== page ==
Article’s name: House of white flowers
Article’s category: short stories
Name: Aimée Christine Ferreira de Melo Castelo Branco
University: Centro Universitário do Estado do Pará (CESUPA)
E-mail: [email protected]
HOUSE OF WHITE FLOWERS
We were received at the door almost at the same time we arrived. The old lady smiled at ussmiled to us while she offered something to eat, something to drink; she kept smiling when we refused the offer. That was the first activity of a long and warm day, with lots of things to do. We went to the room to see what was waiting for us.
That was the moment when I saw Silvia for the first time. She, with 40-and-something years old, was lying on the worn bed, with a large dress and messy hair. Despite the strangeness in her way of look, she didn’t seem surprised to see a group of students coming into her room with the doctor – or, at least, didn’t show it. With some difficulty, she opened a smile and said good morning to us, just like her mother did instants before.
That bed has been her reality since she was seven years old when, being just a girl, suffered from infantile paralysis. Now, so many years later, leavinge that room was still a hard task, even being necessary. That was why we were there, to try to help her the best way we could.
Thus, my group started to ask her the basic questions all of us knew. How was she, if she had any issues, how long she was feeling that way… the woman answered, sometimes with a stuck speech, all that questions; wanted to answer by herself, reclaiming that small piece of freedom that she had.
Silvia needed help to sit, badly cwas she able toould open her hands alone. I sat down beside her on the old mattress, holding her back to prevent her from falling. She looked into my eyes, smiling an almost childish smile. I smiled back, a bit ashamed. Her body, small and fragile, was almost completely supported by mine. Maybe that had been the first time that I truly understood the responsibility of medicine: when I could glimpse the vulnerability that she was carrying and realized that person was being entrusted to me.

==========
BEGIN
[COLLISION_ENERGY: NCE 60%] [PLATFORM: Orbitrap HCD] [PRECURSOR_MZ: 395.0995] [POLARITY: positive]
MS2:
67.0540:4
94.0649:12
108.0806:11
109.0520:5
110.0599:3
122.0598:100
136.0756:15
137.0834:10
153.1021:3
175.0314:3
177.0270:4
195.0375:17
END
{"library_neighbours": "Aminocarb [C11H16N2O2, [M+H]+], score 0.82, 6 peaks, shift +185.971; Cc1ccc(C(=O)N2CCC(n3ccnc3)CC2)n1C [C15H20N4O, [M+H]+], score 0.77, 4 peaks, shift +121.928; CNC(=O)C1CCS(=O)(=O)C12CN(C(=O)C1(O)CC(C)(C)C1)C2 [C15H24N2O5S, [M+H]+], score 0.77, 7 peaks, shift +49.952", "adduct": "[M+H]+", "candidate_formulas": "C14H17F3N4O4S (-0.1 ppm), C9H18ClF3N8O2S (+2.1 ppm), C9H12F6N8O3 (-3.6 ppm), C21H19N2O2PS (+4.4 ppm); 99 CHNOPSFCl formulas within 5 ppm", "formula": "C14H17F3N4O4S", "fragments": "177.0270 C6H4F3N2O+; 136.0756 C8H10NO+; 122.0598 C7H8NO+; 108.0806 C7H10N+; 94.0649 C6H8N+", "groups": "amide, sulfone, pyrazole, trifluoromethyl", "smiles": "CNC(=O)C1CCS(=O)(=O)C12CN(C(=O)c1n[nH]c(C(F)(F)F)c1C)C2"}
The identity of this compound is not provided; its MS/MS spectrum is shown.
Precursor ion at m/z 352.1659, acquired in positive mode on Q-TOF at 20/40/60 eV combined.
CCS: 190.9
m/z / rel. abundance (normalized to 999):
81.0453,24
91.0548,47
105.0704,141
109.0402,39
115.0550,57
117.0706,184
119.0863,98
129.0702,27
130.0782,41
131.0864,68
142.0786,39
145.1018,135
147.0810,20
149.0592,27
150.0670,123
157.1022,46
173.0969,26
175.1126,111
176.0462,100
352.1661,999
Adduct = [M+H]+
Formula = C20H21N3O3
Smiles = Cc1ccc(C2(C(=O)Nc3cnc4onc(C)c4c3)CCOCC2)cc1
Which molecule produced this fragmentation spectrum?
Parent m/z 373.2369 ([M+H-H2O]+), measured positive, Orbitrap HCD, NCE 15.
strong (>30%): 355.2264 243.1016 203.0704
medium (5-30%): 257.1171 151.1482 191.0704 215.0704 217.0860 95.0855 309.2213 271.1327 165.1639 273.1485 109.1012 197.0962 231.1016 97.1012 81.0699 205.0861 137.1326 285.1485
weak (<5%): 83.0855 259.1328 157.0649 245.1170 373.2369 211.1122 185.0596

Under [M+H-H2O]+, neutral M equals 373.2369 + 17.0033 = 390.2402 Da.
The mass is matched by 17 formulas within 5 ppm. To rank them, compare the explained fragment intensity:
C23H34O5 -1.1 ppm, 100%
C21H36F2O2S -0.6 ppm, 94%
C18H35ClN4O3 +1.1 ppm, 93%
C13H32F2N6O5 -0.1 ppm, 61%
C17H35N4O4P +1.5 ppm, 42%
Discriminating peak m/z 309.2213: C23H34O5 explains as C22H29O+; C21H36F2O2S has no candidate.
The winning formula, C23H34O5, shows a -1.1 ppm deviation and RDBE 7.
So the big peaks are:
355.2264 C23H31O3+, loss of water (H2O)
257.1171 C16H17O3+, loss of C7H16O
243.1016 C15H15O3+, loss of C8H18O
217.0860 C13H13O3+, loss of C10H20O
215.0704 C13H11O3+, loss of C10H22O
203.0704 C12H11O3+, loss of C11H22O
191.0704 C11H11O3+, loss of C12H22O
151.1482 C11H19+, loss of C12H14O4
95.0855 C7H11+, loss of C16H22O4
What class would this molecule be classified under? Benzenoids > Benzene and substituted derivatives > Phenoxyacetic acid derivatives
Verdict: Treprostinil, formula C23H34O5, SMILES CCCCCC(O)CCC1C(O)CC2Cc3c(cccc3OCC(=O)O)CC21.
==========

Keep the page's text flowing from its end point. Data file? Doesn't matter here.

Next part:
My friends continued the routine of exams watched by our professor while I was still there, beside her, pretending to be surprised every time she looked at me, still delighted by that way of smile. Beside us, lying on the bed, were some worn dolls. I asked if they were hers, in hope of starting a conversation. She told me that they were, but they didn’t have a name – what sounded very strange to me. She asked me my name, and I answered, even though I said it before. We kept talking while the doctor was responding to herresponding her family’s doubts outside the room.
Lying on my shoulder, that lady started to tell me who she was, with her slow and quiet talk: that she liked to play with dolls, that she must keep an eye on the watch to remember her mother to take the pressure medicines – “I take care of her and she takes care of me”, she said –, that she still believed that God could cure her.
Slowly, that first impression I had when I came into the room started to fray, and that human being, that seemed to be frozen in time at the age of seven, was actually full of hope, happiness, pain, full of life inside her. Maybe that was the most impressive thing: even after all that time, with all the things she had been through, she was still there and still giving us her childish smile of “good morning”. She still wanted to be there and that was wonderful.
Then the time to leave camehas come and I didn’t want to go. I laid the woman in bed carefully and said goodbye. Before I got up, however, she looked me in the eyes one last time. “I’ll pray for you, ok?”, she said “God bless you”. “God bless you too, Silvia”, was the only thing I could say, taken by her words.
I left the residence with no hurry, breathing the stuffy air of the city. Outside, thousands of white flowers were falling down from a tree close to the door, gliding with the wind before hittinghit the floor. That made a smile sprout upon my face, an unexpected feeling of gratitude. I spentspend the rest of my day knowing that someone was praying for me.